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Old November 21, 2011, 08:59 PM   #1
Nick9130White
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Join Date: January 10, 2011
Location: California.
Posts: 234
Tips for duck hunting.

Last season was my first season duck hunting and I wounded one duck but killed none (just out of my range) but this time I'd like to brig home some duck.
You guys have any tips for me?
I'll be shooting my new benelli nova, in max 4. Shooting both 3" and 3.5" shells. Any tips will be helpful.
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Old November 21, 2011, 09:54 PM   #2
globemaster3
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Well, based on the information provided, it's hard to tell.

First, did you see a lot of ducks and not get them in range? Could be your deke pattern, lack of camo, bad calling (if you used a call), or you needed to shift positions.

If you weren't seeing plenty of ducks, you need to scout a better location.

Lastly, instead of buying 3.5" shells, buy some more 2.75 or 3" and practice shooting. I've found trap and skeet to be very helpful.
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Old November 22, 2011, 09:53 AM   #3
AllenJ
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Join Date: December 11, 2009
Location: Northern California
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Assuming you're hunting over decoys:

1. Become a very good shot with your new gun.
2. Hunt where the ducks want to be. That means scouting and finding out which ponds/fields the birds are using.
3. Have a jerk cord setup and use it. I'm a decent caller but so are a lot of people, and if they don't have a jerk cord my spread is going to win!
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Old November 22, 2011, 12:10 PM   #4
Nick9130White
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I don't see that many ducks anywhere really. They're few and far In between. But I don't really want a bunch. I like the challenge.

We are over decoys and our calls are good and we have the spinning decoys.

I'm just wondering where to shoot on a fly by. My way is aim at the duck, move forward and then go a little more in front of it.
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Old November 22, 2011, 12:38 PM   #5
black mamba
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Join Date: September 13, 2011
Location: O'Fallon, MO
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I recommend you shoot some skeet with an experienced instructor to learn some leads.

Crossing shots at ducks more than 30 yards away can require 4 feet of lead or more, depending on the range and their flying speed. You also need to learn to keep the gun swinging after you pull the trigger to keep the lead you saw at the moment of firing.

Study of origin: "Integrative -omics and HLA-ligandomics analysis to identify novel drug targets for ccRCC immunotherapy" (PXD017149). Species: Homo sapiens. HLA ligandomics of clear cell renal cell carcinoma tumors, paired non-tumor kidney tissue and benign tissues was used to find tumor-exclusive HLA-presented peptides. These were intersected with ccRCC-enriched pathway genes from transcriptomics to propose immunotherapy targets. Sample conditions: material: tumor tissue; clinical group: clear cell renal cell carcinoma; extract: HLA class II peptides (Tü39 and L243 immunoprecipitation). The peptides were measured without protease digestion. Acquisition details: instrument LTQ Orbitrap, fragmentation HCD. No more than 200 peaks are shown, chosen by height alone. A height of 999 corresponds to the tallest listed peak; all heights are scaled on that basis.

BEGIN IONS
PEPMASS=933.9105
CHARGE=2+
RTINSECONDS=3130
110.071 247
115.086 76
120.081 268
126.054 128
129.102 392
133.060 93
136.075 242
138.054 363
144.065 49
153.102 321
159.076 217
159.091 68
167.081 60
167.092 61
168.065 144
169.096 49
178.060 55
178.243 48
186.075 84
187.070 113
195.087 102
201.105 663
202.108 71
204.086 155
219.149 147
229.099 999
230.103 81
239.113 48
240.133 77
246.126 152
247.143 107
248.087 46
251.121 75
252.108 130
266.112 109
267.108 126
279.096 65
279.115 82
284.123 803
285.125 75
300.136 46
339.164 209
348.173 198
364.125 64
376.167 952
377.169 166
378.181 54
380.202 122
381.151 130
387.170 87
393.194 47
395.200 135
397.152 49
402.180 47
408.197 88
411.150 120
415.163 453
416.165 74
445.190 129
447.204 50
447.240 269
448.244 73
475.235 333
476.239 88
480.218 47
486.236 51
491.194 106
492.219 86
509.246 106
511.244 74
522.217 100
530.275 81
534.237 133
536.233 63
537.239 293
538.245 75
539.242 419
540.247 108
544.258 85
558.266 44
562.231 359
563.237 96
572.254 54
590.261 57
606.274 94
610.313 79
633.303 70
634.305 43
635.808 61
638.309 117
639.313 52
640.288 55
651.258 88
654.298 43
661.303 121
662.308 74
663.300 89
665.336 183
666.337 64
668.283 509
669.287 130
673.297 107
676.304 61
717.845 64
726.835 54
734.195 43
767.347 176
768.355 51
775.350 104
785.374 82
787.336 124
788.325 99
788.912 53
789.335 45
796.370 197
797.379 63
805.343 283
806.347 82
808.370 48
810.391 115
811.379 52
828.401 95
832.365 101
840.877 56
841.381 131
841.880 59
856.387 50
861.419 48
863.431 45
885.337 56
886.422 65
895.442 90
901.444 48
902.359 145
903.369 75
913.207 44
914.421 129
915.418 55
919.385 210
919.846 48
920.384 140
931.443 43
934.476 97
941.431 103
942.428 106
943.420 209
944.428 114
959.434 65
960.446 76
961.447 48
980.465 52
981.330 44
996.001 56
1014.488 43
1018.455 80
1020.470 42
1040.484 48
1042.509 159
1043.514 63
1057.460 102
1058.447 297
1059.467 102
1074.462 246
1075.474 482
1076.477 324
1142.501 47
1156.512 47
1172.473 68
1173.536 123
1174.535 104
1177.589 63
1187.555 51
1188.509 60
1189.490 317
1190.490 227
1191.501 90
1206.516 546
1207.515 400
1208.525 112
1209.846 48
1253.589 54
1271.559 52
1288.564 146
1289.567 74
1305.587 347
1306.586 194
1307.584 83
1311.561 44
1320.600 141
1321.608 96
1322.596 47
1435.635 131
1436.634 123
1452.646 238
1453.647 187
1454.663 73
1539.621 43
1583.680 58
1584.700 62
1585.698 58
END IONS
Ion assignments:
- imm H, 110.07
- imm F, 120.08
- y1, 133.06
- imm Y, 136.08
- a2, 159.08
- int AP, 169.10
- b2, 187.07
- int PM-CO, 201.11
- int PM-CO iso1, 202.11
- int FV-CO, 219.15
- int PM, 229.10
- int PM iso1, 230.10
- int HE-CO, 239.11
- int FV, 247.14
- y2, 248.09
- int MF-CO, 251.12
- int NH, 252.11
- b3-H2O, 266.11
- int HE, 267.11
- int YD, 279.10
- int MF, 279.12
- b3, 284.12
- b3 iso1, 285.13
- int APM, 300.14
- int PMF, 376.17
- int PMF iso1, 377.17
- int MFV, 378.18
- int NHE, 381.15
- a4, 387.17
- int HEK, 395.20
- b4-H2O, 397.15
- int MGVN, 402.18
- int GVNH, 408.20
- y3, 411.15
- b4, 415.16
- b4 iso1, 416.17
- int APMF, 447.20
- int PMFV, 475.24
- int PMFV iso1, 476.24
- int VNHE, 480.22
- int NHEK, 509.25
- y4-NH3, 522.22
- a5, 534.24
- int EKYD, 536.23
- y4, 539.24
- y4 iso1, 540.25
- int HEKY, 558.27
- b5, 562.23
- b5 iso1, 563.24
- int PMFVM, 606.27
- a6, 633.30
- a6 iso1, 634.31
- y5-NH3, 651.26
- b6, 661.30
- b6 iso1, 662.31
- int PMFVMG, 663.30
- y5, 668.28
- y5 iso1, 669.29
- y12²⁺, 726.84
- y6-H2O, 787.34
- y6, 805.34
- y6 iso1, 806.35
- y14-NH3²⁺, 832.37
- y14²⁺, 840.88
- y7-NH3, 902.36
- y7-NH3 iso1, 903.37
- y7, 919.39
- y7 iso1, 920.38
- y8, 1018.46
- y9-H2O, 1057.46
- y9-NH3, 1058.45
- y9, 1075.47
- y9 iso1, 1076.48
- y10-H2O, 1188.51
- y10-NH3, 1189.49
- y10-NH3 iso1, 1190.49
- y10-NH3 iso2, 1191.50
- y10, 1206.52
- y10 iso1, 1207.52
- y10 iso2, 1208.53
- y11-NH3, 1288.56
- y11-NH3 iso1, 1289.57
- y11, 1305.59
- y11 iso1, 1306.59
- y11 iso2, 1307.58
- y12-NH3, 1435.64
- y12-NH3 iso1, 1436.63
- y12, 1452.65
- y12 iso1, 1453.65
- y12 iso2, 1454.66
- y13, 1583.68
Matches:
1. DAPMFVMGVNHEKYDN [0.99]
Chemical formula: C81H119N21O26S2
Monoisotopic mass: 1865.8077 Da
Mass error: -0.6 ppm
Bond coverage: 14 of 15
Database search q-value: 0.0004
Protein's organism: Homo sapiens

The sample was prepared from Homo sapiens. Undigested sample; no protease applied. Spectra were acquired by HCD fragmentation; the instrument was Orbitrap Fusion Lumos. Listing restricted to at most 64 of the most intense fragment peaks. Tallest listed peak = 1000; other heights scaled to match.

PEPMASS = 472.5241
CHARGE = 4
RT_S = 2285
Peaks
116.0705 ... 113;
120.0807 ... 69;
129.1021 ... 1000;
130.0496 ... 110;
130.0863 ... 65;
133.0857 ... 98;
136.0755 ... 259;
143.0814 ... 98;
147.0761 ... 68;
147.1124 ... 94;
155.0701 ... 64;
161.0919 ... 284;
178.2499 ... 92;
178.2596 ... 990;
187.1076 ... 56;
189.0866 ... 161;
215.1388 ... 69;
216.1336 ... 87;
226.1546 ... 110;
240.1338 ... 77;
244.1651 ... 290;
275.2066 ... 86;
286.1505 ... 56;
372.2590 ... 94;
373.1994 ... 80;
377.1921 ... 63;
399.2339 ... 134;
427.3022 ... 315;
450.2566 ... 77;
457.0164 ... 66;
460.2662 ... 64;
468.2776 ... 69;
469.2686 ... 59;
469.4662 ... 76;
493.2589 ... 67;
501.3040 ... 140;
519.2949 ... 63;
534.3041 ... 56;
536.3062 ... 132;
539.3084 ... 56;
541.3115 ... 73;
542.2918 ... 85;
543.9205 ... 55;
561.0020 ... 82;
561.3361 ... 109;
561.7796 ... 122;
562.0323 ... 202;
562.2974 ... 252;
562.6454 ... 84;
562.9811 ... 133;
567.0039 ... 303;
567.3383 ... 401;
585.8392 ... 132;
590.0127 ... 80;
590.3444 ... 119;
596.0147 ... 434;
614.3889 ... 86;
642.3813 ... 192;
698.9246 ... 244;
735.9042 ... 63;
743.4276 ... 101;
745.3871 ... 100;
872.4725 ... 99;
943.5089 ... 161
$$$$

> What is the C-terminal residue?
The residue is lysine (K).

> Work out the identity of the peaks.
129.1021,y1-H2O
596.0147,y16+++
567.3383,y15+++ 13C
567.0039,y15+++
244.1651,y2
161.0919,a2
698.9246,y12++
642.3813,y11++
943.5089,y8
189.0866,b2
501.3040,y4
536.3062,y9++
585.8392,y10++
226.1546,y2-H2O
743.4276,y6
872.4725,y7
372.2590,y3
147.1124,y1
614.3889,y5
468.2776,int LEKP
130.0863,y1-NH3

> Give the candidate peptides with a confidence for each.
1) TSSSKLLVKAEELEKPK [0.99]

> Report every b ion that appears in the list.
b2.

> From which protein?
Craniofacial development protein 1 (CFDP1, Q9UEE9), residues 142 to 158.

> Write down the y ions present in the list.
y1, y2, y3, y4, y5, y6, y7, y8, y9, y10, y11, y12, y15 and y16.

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Old November 24, 2011, 04:42 PM   #6
Durty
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scout, scout, scout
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Old November 26, 2011, 02:33 PM   #7
Orphanedcowboy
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Join Date: April 16, 2009
Location: Fort Worth, Texas
Posts: 193
Quit while your money and sleep ahead..........

Scouting is the number one contributor to success, you don't need everything, just a few decoys, a shotgun, and a ton of patience. I have hunted 20+ days this yr and used a call twice, shot 19 limits and had a few 1 bird shy hunts. It wasn't always like that, there were a ton of disappointments along the way.

Be safe and remember, If you watch them, they will divulge their dirty little secrets, sometimes a successful hunt starts without a shot being fired, don't force it and ultimately have fun and enjoy a sunrise.

Lose the spinners, think how many times the birds have seen them in their 1000+ mile treks, sporting clays is a good way to polish up for bird season, patterning can tell you.what your gun/shell combo is doing at various yardages.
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Old December 11, 2011, 11:27 PM   #8
Rich Mc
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Join Date: December 11, 2011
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You need to find the places where the ducks want to be. They fly in 1 or 2 ways an they leave 1 or 2 ways. You need to be in those flight paths to get birds.

If you can not get to the X where they want to land, be in the way in or out and you will get some shots.

Practice shooting and learn what killing ranges are for your gun and shooting style. Most new guys shoot at birds that are out of range and only tip a few, resulting in a chase and a lost bird.

Learn how to mark your birds down - line 'em up with recognizable reference objects - then head over immediately. Walk in the step-stop method of ruffed grouse hunting and you will find more cripples as they flee. Marking helps you find the dead ones, too.

As for decoys - use what you see when you scout - if there are 100 birds in an S shape, then copy that. If 6-10 birds in a circle, do that. Keep your decoys between 15 and 25 yards. I rarely shoot more than 30 yards because it is not necessary. I'm also mostly deaf - so I rarely call. A bird inside of 30 yards is dead, dead, dead, a decoying bird drops still.

If you want to talk about what you do and how - email me at hybridduckboat@yahoo.com. You can also look at my duck boats - the hybrid duck boat web site has free plans.

decoy spread where we hunt.

dad w/ some ducks

The Hybrid NL version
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